Lamirande said Langley referenced his offer of help to Palmer in a text on Dec. 31, 2017. On July 16, 2018, Lamirande and Langley argued in the parking lot of L&M Fleet Supply in Cloquet. In the wake of the argument, Langley filed a complaint charging Lamirande with assault and disorderly conduct.
Palmer referred the investigation to the Grand Rapids Police Department in investigate on July 19, 2018. The independent law firm Dryer and Overom reviewed the GRPD investigation and found insufficient evidence to warrant charges.
Langley filed a second complaint against Lamirande following an incident at the Cloquet Labor Day Parade on Sept. 4, 2018. Langley alleged Lamirande was yelling at him while campaigning for newly elected Carlton County Attorney Lauri Ketola.
No investigation was initiated, but Lamirande said he handed a flier to someone standing near Langley. When he saw Langley close by, Lamirande immediately turned around and walked away.
Also on July 16, Lamirande claims Langley contacted Hammitt about the incident at L&M Fleet Supply. Lamirande said this fits into a pattern of Langley contacting the employers of residents who attend City Council meetings or who have been publicly supportive of Stracek.
Cloquet Area Fire District Battalion Chief Steve Kolodge said Langley contacted CAFD Chief Kevin Schroeder about Kolodge's attendance at a 2017 meeting.
Langley, one of the council's representatives on the CAFD board at the time, contacted Schroeder the next day and asked why Kolodge attended. Kolodge said he attended with his son as part of his son's Eagle Scout requirements.
Langley wasn't critical of Kolodge's job performance, but Kolodge said it doesn't matter why he was there since it was a public meeting.
Maki said he couldn't confirm Langley contacted his employer. Krych said Superior Fuel Co., his former employer, was contacted via Facebook after a letter he wrote, published in the Pine Journal, was critical of the council's handling of the CPD. However, Langley allegedly didn't contact Superior Fuel; it was Palmer's wife, Sarah Marczak-Palmer.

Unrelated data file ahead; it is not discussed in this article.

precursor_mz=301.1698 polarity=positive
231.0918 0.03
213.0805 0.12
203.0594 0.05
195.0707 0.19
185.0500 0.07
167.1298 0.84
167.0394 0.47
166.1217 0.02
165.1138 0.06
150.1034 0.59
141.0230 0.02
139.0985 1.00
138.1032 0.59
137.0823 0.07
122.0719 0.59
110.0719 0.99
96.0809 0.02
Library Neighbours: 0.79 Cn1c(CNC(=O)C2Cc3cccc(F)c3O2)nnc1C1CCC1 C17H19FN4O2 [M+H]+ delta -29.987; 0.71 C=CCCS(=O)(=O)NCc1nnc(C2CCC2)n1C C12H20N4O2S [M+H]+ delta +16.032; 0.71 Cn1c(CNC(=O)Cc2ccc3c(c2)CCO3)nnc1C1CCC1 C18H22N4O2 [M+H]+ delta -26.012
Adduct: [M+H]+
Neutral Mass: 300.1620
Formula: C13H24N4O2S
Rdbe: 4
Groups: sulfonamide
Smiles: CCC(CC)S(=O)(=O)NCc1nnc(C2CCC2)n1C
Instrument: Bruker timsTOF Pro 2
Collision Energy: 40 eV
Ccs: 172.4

In a similar situation, Smith said the president of his union — the North Central States Regional Council of Carpenters Local 361 — was contacted after his own letter, critical of the council, was published in the Pine Journal. Smith said Hallback — not Langley — contacted his union president.
On Aug. 21, Lamirande said Hallback contacted former Pine Journal reporter Jana Peterson and encouraged her to look at CPD incident complaint reports (ICRs) dated July 16. Lamirande said Hallback shouldn't have known anything about the ICR resulting from his L&M encounter with Langley unless it was improperly shared with Hallback by a member of the CPD.
Peterson confirmed for the Pine Journal that Hallback did contact her regarding the ICRs for July 16. She said she looked at the ICRs for that date and found “a couple of things of interest” in the files, including the complaint filed by Langley, but ultimately did not report on either.
In his complaint against City Administrator Aaron Reeves and Assistant City Administrator James Barclay, Lamirande was critical of how both men handled his data requests and the way data was provided to Cloquet's Citizens Advisory Board.
Reeves told the Pine Journal he can't comment on the complaints, but that there is little the City Council can do, other than censure, about the allegations leveled at Langley.
Calls to the CDP for comment were referred to Reeves.